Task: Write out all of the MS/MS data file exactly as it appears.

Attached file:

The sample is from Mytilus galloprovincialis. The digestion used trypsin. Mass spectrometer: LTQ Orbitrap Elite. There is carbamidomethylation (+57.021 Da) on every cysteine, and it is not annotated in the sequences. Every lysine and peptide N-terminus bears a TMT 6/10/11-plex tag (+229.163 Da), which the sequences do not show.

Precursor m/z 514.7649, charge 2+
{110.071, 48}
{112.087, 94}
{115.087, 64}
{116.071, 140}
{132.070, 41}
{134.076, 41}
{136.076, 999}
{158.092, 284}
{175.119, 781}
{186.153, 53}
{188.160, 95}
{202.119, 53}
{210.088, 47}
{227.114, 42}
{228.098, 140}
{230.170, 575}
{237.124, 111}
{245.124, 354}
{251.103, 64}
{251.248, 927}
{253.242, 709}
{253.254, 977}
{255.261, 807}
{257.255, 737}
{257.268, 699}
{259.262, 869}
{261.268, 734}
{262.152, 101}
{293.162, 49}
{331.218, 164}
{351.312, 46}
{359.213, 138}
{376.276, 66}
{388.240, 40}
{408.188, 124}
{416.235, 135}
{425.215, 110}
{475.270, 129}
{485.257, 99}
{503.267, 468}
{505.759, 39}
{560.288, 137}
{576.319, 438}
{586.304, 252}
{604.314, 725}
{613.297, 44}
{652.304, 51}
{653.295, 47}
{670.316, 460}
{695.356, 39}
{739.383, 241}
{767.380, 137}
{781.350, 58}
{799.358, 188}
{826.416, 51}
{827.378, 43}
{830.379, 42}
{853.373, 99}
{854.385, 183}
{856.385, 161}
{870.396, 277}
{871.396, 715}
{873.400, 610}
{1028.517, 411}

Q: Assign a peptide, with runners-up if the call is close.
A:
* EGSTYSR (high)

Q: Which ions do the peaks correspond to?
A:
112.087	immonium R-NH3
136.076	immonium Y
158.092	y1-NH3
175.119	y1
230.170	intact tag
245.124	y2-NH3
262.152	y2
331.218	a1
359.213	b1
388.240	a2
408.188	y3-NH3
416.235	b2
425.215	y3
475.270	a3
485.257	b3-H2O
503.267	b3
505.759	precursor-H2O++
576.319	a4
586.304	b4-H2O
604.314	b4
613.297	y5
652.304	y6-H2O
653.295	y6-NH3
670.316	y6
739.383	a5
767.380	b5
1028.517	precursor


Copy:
The sample is from Mytilus galloprovincialis. The digestion used trypsin. Mass spectrometer: LTQ Orbitrap Elite. There is carbamidomethylation (+57.021 Da) on every cysteine, and it is not annotated in the sequences. Every lysine and peptide N-terminus bears a TMT 6/10/11-plex tag (+229.163 Da), which the sequences do not show.

Precursor m/z 514.7649, charge 2+
{110.071, 48}
{112.087, 94}
{115.087, 64}
{116.071, 140}
{132.070, 41}
{134.076, 41}
{136.076, 999}
{158.092, 284}
{175.119, 781}
{186.153, 53}
{188.160, 95}
{202.119, 53}
{210.088, 47}
{227.114, 42}
{228.098, 140}
{230.170, 575}
{237.124, 111}
{245.124, 354}
{251.103, 64}
{251.248, 927}
{253.242, 709}
{253.254, 977}
{255.261, 807}
{257.255, 737}
{257.268, 699}
{259.262, 869}
{261.268, 734}
{262.152, 101}
{293.162, 49}
{331.218, 164}
{351.312, 46}
{359.213, 138}
{376.276, 66}
{388.240, 40}
{408.188, 124}
{416.235, 135}
{425.215, 110}
{475.270, 129}
{485.257, 99}
{503.267, 468}
{505.759, 39}
{560.288, 137}
{576.319, 438}
{586.304, 252}
{604.314, 725}
{613.297, 44}
{652.304, 51}
{653.295, 47}
{670.316, 460}
{695.356, 39}
{739.383, 241}
{767.380, 137}
{781.350, 58}
{799.358, 188}
{826.416, 51}
{827.378, 43}
{830.379, 42}
{853.373, 99}
{854.385, 183}
{856.385, 161}
{870.396, 277}
{871.396, 715}
{873.400, 610}
{1028.517, 411}

Q: Assign a peptide, with runners-up if the call is close.
A:
* EGSTYSR (high)

Q: Which ions do the peaks correspond to?
A:
112.087	immonium R-NH3
136.076	immonium Y
158.092	y1-NH3
175.119	y1
230.170	intact tag
245.124	y2-NH3
262.152	y2
331.218	a1
359.213	b1
388.240	a2
408.188	y3-NH3
416.235	b2
425.215	y3
475.270	a3
485.257	b3-H2O
503.267	b3
505.759	precursor-H2O++
576.319	a4
586.304	b4-H2O
604.314	b4
613.297	y5
652.304	y6-H2O
653.295	y6-NH3
670.316	y6
739.383	a5
767.380	b5
1028.517	precursor